paraconsistent logic we are using. For instance, in da Costa’s systems, if a proposition is
marked as “consistent,” then reductio is allowed. Similarly, in most relevance logics,
contraposition holds. And so forth. The reader is recommended to the bibliography for
information on paraconsistent logic. Independently of logic, the following may help.

In classical logic, all contradictions are absurd; in a paraconsistent logic this is not so. But
some things are absurd nevertheless. Classically, contradiction and absurdity play the
same role, of being a rejection device, a reason to rule out some possibility. In
inconsistent mathematics, there are still rejection devices. Anything that leads to a trivial
theory is to be rejected. More, suppose we are doing arithmetic and hypothesize that Φ.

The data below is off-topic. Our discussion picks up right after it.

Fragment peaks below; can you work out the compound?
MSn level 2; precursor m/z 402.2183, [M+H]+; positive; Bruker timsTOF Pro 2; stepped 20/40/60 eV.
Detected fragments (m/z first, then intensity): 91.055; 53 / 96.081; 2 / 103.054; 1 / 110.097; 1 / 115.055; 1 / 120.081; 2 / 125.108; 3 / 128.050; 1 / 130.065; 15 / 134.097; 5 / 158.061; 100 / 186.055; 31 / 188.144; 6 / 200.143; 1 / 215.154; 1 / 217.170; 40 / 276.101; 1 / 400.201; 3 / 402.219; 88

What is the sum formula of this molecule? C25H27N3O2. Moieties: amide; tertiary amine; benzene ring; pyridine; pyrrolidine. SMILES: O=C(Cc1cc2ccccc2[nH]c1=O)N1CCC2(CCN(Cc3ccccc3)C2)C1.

But we find that Φ has as a consequence that j=k for every number j, k. Now, we are
looking for interesting inconsistent structure. This may not be full triviality, but 0 = 1 is
nonsense. Reject Φ.

There are many consistent structures that mathematicians do not, and will never,
investigate, not by force of pure logic but because they are not interesting. Inconsistent
mathematicians, irrespective of formal proof procedures, do the same.

3. Geometry
Intuitively, M. C. Escher’s “Ascending, Descending” is a picture of an impossible structure
—a staircase that, if you walked continuously along it, you would be going both up and
down at the same time. Such a staircase may be called impossible. The structure as a
whole seems to present us with an inconsistent situation; formally, defining down as not
up, then a person walking the staircase would be going up and not up, at the same time,
in the same way, a contradiction. Nevertheless, the picture is coherent and interesting.
What sorts of mathematical properties does it have? The answers to this and more would
be the start of an inconsistent geometry.

So far, the study has focused on the impossible pictures themselves. A systematic study
of these pictures is being carried out by the Adelaide school. Two main results have been
obtained. First, Bruno Ernst conjectured that one cannot rotate an impossible picture.